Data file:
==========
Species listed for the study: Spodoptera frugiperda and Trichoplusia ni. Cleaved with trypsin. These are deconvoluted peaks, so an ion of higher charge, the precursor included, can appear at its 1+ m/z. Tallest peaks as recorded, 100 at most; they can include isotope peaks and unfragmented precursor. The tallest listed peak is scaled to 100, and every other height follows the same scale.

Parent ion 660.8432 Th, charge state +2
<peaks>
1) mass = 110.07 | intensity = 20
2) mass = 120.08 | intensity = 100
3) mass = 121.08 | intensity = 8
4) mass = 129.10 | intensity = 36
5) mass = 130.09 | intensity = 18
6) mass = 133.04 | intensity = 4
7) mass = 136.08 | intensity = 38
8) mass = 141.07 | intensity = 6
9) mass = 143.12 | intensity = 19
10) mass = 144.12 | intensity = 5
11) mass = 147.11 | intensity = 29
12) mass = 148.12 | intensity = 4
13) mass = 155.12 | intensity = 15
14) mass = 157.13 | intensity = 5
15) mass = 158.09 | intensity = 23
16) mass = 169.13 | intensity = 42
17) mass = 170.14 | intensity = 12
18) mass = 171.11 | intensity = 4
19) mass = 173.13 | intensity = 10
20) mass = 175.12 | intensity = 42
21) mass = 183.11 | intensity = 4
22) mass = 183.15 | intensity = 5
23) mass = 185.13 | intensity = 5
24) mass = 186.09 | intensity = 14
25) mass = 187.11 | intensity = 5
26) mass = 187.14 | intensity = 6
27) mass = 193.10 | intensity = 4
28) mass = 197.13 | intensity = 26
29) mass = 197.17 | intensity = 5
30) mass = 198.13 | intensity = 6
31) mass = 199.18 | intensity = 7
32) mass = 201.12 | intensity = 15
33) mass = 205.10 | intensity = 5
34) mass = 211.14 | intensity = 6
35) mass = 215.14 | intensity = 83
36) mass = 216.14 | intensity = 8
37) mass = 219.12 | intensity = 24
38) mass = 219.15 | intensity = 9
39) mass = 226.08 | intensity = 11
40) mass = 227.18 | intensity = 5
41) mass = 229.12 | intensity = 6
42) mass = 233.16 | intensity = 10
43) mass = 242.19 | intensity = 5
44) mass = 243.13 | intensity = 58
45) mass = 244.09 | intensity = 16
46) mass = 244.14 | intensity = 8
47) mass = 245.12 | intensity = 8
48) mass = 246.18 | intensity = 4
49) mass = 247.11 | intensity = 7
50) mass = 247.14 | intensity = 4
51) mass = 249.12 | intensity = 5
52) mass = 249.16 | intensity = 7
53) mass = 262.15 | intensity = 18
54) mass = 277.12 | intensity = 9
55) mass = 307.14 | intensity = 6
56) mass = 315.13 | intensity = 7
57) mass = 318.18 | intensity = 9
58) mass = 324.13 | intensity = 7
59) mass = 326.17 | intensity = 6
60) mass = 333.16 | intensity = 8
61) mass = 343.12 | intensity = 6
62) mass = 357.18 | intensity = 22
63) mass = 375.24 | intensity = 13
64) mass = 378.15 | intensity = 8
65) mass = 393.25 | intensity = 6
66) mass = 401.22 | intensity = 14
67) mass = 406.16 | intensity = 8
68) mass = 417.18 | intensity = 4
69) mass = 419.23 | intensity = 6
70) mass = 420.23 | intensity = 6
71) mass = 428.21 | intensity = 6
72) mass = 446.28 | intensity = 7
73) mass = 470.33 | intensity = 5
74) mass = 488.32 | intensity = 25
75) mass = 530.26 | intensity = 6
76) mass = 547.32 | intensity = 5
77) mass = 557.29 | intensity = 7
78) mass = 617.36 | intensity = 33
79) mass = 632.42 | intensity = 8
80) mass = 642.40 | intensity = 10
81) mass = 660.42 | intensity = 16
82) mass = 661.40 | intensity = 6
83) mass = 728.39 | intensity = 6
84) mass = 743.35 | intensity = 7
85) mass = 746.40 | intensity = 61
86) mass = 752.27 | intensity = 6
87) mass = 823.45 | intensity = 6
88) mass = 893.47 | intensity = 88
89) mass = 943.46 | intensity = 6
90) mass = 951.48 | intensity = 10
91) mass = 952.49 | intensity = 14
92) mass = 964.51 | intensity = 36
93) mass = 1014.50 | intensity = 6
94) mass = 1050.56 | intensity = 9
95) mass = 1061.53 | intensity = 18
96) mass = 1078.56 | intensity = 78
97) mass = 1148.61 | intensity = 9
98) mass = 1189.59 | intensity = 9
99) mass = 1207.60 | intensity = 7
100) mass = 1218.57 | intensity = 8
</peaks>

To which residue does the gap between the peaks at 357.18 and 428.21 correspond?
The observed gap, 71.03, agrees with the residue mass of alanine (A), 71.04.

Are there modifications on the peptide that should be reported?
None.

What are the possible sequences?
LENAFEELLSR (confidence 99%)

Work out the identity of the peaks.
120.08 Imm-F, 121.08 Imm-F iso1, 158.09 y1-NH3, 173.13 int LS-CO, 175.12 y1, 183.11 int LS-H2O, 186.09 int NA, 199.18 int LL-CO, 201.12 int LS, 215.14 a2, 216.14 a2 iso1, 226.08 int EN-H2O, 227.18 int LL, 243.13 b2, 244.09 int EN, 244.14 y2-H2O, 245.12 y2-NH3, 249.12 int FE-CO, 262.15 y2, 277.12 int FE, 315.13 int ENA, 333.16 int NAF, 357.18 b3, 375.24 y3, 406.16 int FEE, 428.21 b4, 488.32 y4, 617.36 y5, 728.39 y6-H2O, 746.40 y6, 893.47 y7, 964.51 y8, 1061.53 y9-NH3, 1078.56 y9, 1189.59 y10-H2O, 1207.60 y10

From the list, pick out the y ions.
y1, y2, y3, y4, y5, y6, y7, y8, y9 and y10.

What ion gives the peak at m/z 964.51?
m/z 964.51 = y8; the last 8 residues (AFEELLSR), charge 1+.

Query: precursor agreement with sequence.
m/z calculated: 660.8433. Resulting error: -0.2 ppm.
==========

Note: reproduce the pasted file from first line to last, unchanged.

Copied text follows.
Species listed for the study: Spodoptera frugiperda and Trichoplusia ni. Cleaved with trypsin. These are deconvoluted peaks, so an ion of higher charge, the precursor included, can appear at its 1+ m/z. Tallest peaks as recorded, 100 at most; they can include isotope peaks and unfragmented precursor. The tallest listed peak is scaled to 100, and every other height follows the same scale.

Parent ion 660.8432 Th, charge state +2
<peaks>
1) mass = 110.07 | intensity = 20
2) mass = 120.08 | intensity = 100
3) mass = 121.08 | intensity = 8
4) mass = 129.10 | intensity = 36
5) mass = 130.09 | intensity = 18
6) mass = 133.04 | intensity = 4
7) mass = 136.08 | intensity = 38
8) mass = 141.07 | intensity = 6
9) mass = 143.12 | intensity = 19
10) mass = 144.12 | intensity = 5
11) mass = 147.11 | intensity = 29
12) mass = 148.12 | intensity = 4
13) mass = 155.12 | intensity = 15
14) mass = 157.13 | intensity = 5
15) mass = 158.09 | intensity = 23
16) mass = 169.13 | intensity = 42
17) mass = 170.14 | intensity = 12
18) mass = 171.11 | intensity = 4
19) mass = 173.13 | intensity = 10
20) mass = 175.12 | intensity = 42
21) mass = 183.11 | intensity = 4
22) mass = 183.15 | intensity = 5
23) mass = 185.13 | intensity = 5
24) mass = 186.09 | intensity = 14
25) mass = 187.11 | intensity = 5
26) mass = 187.14 | intensity = 6
27) mass = 193.10 | intensity = 4
28) mass = 197.13 | intensity = 26
29) mass = 197.17 | intensity = 5
30) mass = 198.13 | intensity = 6
31) mass = 199.18 | intensity = 7
32) mass = 201.12 | intensity = 15
33) mass = 205.10 | intensity = 5
34) mass = 211.14 | intensity = 6
35) mass = 215.14 | intensity = 83
36) mass = 216.14 | intensity = 8
37) mass = 219.12 | intensity = 24
38) mass = 219.15 | intensity = 9
39) mass = 226.08 | intensity = 11
40) mass = 227.18 | intensity = 5
41) mass = 229.12 | intensity = 6
42) mass = 233.16 | intensity = 10
43) mass = 242.19 | intensity = 5
44) mass = 243.13 | intensity = 58
45) mass = 244.09 | intensity = 16
46) mass = 244.14 | intensity = 8
47) mass = 245.12 | intensity = 8
48) mass = 246.18 | intensity = 4
49) mass = 247.11 | intensity = 7
50) mass = 247.14 | intensity = 4
51) mass = 249.12 | intensity = 5
52) mass = 249.16 | intensity = 7
53) mass = 262.15 | intensity = 18
54) mass = 277.12 | intensity = 9
55) mass = 307.14 | intensity = 6
56) mass = 315.13 | intensity = 7
57) mass = 318.18 | intensity = 9
58) mass = 324.13 | intensity = 7
59) mass = 326.17 | intensity = 6
60) mass = 333.16 | intensity = 8
61) mass = 343.12 | intensity = 6
62) mass = 357.18 | intensity = 22
63) mass = 375.24 | intensity = 13
64) mass = 378.15 | intensity = 8
65) mass = 393.25 | intensity = 6
66) mass = 401.22 | intensity = 14
67) mass = 406.16 | intensity = 8
68) mass = 417.18 | intensity = 4
69) mass = 419.23 | intensity = 6
70) mass = 420.23 | intensity = 6
71) mass = 428.21 | intensity = 6
72) mass = 446.28 | intensity = 7
73) mass = 470.33 | intensity = 5
74) mass = 488.32 | intensity = 25
75) mass = 530.26 | intensity = 6
76) mass = 547.32 | intensity = 5
77) mass = 557.29 | intensity = 7
78) mass = 617.36 | intensity = 33
79) mass = 632.42 | intensity = 8
80) mass = 642.40 | intensity = 10
81) mass = 660.42 | intensity = 16
82) mass = 661.40 | intensity = 6
83) mass = 728.39 | intensity = 6
84) mass = 743.35 | intensity = 7
85) mass = 746.40 | intensity = 61
86) mass = 752.27 | intensity = 6
87) mass = 823.45 | intensity = 6
88) mass = 893.47 | intensity = 88
89) mass = 943.46 | intensity = 6
90) mass = 951.48 | intensity = 10
91) mass = 952.49 | intensity = 14
92) mass = 964.51 | intensity = 36
93) mass = 1014.50 | intensity = 6
94) mass = 1050.56 | intensity = 9
95) mass = 1061.53 | intensity = 18
96) mass = 1078.56 | intensity = 78
97) mass = 1148.61 | intensity = 9
98) mass = 1189.59 | intensity = 9
99) mass = 1207.60 | intensity = 7
100) mass = 1218.57 | intensity = 8
</peaks>

To which residue does the gap between the peaks at 357.18 and 428.21 correspond?
The observed gap, 71.03, agrees with the residue mass of alanine (A), 71.04.

Are there modifications on the peptide that should be reported?
None.

What are the possible sequences?
LENAFEELLSR (confidence 99%)

Work out the identity of the peaks.
120.08 Imm-F, 121.08 Imm-F iso1, 158.09 y1-NH3, 173.13 int LS-CO, 175.12 y1, 183.11 int LS-H2O, 186.09 int NA, 199.18 int LL-CO, 201.12 int LS, 215.14 a2, 216.14 a2 iso1, 226.08 int EN-H2O, 227.18 int LL, 243.13 b2, 244.09 int EN, 244.14 y2-H2O, 245.12 y2-NH3, 249.12 int FE-CO, 262.15 y2, 277.12 int FE, 315.13 int ENA, 333.16 int NAF, 357.18 b3, 375.24 y3, 406.16 int FEE, 428.21 b4, 488.32 y4, 617.36 y5, 728.39 y6-H2O, 746.40 y6, 893.47 y7, 964.51 y8, 1061.53 y9-NH3, 1078.56 y9, 1189.59 y10-H2O, 1207.60 y10

From the list, pick out the y ions.
y1, y2, y3, y4, y5, y6, y7, y8, y9 and y10.

What ion gives the peak at m/z 964.51?
m/z 964.51 = y8; the last 8 residues (AFEELLSR), charge 1+.

Query: precursor agreement with sequence.
m/z calculated: 660.8433. Resulting error: -0.2 ppm.